Thursday, July 19, 2012

The Politics of Bombs

Yesterday, a powerful bomb ripped through a conference at the National Security HQ in Damascus, Syria.  The device killed the country's Defense Minister and several others, including President Bashir Assad's brother-in-law.  A report that the Interior Minister was also killed turned out to be untrue - but he's badly hurt nevertheless.

Responsibility was immediately claimed by the Free Syrian Army, which claimed that it was an inside job carried out by one of their people working in the Defense Ministry.  An Islamist group also claimed the attack, but that claim's dubious.

Coupled with unconfirmed reports that President Assad and his family have taken refuge at the port of Latakia (and an additional report that Assad's British-born wife's already shifted ho for Russia), this could signal the beginning of the end for the regime in Syria. 

Which, on balance, wouldn't be a Bad Thing. Bad things have been going on in Syria for the past 14 months, already.

The same day a nondescript long haired guy wearing plaid shorts and a backpack was spotted on security video at the airport in Burgas, Bulgaria.  He seemed to be waiting for something.

He was.

As a group of Israeli holidaymakers boarded a bus, he walked up to the vehicle and hit the thunder button, killing seven and injuring 23.  Bulgaria's Interior Minister announced that the guy was traveling with forged papers, including a bogus Michigan driver's license.

Israel's government immediately blamed Iran (who said, "Not us, motherfuckers") and promised dire consequences.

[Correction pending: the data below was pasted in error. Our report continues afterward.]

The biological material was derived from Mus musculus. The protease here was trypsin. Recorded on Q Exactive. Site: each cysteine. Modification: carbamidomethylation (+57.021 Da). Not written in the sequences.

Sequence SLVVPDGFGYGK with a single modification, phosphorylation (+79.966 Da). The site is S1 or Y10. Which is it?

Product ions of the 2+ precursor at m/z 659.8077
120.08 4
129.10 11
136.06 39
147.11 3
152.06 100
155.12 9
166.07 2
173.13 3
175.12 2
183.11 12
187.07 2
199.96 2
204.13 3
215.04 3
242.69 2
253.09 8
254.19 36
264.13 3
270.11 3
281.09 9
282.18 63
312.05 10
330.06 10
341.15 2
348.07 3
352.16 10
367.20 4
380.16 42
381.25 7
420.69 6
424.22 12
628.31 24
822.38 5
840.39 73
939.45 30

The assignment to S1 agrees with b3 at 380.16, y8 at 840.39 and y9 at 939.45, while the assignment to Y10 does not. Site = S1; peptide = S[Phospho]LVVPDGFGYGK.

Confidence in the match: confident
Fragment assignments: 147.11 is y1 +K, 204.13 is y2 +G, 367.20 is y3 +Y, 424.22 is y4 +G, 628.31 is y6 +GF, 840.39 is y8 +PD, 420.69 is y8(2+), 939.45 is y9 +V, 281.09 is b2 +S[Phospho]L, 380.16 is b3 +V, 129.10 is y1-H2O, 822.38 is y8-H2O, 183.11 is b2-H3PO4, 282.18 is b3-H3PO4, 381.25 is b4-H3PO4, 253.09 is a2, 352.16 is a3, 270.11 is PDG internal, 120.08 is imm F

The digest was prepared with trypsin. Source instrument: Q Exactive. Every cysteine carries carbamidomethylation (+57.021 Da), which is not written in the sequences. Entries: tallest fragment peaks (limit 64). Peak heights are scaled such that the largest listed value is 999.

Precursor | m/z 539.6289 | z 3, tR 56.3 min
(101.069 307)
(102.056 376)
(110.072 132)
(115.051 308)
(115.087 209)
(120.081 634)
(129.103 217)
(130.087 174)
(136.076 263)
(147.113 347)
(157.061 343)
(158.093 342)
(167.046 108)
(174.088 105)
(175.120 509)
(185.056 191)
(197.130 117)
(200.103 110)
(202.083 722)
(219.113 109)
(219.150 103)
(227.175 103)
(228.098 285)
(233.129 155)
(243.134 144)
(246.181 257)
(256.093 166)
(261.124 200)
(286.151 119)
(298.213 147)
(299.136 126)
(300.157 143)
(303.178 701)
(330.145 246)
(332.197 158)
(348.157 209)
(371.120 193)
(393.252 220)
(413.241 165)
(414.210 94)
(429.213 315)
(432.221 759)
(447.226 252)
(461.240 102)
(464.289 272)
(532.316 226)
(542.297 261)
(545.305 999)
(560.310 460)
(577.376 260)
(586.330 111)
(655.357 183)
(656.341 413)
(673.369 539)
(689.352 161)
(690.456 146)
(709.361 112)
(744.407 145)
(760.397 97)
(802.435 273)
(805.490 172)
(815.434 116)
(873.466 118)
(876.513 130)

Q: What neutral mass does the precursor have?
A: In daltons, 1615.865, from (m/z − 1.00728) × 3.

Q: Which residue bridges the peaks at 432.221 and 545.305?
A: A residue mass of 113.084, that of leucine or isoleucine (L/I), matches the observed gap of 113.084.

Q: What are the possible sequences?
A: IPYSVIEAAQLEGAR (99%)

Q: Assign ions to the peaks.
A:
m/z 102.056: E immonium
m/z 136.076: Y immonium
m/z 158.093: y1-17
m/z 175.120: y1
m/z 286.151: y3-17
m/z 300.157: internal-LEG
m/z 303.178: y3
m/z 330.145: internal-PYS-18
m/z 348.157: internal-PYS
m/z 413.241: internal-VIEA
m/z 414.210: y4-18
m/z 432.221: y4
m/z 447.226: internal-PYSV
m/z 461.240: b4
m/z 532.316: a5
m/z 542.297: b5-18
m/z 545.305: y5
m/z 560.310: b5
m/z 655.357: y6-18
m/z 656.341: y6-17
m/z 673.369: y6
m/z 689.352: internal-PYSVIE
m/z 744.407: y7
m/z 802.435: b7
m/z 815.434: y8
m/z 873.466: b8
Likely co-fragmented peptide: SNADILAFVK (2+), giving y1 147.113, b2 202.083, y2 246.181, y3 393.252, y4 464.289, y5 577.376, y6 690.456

Now, you might ask why I'm doing this.

The use of bombs as Propaganda of the Deed has a long history - the Haymarket Riots, the Troubles, the July 7th London bombings, etc - but they don't exist in a vacuum.

The Damascus bombing was a deliberate attack on a military target as part of a civil war.  The Free Syrian Army was trying to whack the regime's command structure, a classic decapitation attack.  And it was justified in just that way.

The Burgas bombing targeted civilians, and was more the pure type of Deed Propaganda.  However comforting Israel's knee-jerk reaction may be to its citizens and the Israel lobby in the USA, no one to my knowledge has claimed any responsibility yet.

Which is kind of the point to doing things like this.  You blow up a busload of people, then stand on your head and wiggle your ears at your adversaries, shouting, "Nyah nyah!"

This didn't happen in a vacuum.  So, who done it?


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